I settled in the grass beside the car and tried to pass the time reviewing the underwater video I'd shot. Naturally, the battery gave up the ghost after about ten minutes. I settled back, trying to keep out of sight of the passing cars so as not to have to explain my situation to anyone seeking to offer aid (no one did... hmmm...), and watched the telephone pole fade to a silhouette against a darkening pink and azure backdrop. The mosquitoes found me, but I'd liberally coated myself with repellant and it seemed to work. They'd come close, hover around uncertainly, and drift off. But if I didn't provide an appetizing entrée for the mosquitoes, what I did provide was bait for the dragonflies. They were soon on the scene; a dozen or more. The big mammal locked outside the car was a godsend for them. I drew the mosquitoes in; the dragonflies took them out. I felt like an aircraft carrier in the Battle of the Coral Sea or something. Zeroes swarming around me, Mustangs zooming in to pick them off before they could inflict their damage on me. At one point, I watched a mosquito easing its way in toward me, about a foot from my left temple. I reached up slowly, ready to shoot my arm out and try to grab it, when I was suddenly outgunned and outclassed by a dragonfly who flashed through like a Spitfire and did the mosquito in. Not a word of a lie; I actually heard the "gluck" sound of the dragonfly taking the mosquito. I don't care how many thousands or millions of times bigger I was than either of them; it sent a primordial shiver up my spine.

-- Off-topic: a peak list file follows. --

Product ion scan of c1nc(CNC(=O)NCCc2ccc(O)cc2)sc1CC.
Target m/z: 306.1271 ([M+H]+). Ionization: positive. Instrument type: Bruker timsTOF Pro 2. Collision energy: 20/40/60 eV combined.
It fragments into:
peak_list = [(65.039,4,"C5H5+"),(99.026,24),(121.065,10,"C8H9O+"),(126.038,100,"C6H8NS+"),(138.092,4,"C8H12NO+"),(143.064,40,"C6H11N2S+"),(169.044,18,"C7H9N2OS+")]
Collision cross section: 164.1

There was no call of my name or sound of footsteps; just a key in the lock of the hatchback. I climbed up; it had been half an hour. P-Doug had shaved about ten minutes off my self-estimated ETA, and I was quietly delighted for him (and in truth, there's little doubt in my mind that my accompanying him perforce barefooted would have tacked at least that extra ten minutes on, if not more, as darkness fell).
Stopping to eat was off the itinerary; he simply wanted to get home. I honestly couldn't blame him; what he'd just gone through was no fun. As he started the car, I noticed a stack of coins by the gear shift. Fearing that the sudden start, fired by frustration, that we were likely about to experience would scatter them under the seats, I gathered them up and handed them to him. He gazed at them like a handful of shirt buttons and promptly hurled them out onto the road... along with them, any legitimate claim to pride in a Scottish heritage, which will always ringing slightly hollow now. I've been mad, I've been frustrated, but I'm hard-pressed to think of a time I've been willing to throw three bucks in change out into the street. It's just not in me to do that. :) Man, I'm not joking: it fleetingly crossed my mind to get out and claim the salvage rights! Of course, I'd still be standing there, hitching a ride, if I'd done that. :)
His pique didn't last long; he wasn't sore at me, just the situation. By the time we were on Hwy 50 and leaving Bolton behind he was already waxing eloquent on the merits of over-the-counter histamines. Hey, were else am I going to hear these things?
But it all ended in comedy anyway. Typically on our hikes we tend to leave our wallets in the glove compartment. Nothing to buy in the woods and no need for a driver's license; why risk losing them? So as I stepped out of the car at my building, having gathered my things, I gave myself a quick once-over to make sure I'd gotten everything. Felt the hollow place on my thigh where my wallet should be and shouted out just as he began to pull away. He stopped, I pointed to the glove compartment, and he hauled out my wallet with a grin. At least we got a laugh out of it.
Sunday I pretty much just sat around, picking out the photos I wanted for the collection and preparing and tagging them. That and buying $50 in groceries and some of the last sixes of Nickel Brook Green Apple Pilsner the Liquor Control Board of Ontario is ever going to offer the people of this province for sale. Yup, their radar for figuring out what I like and then getting rid of it is stellar stealth-proof...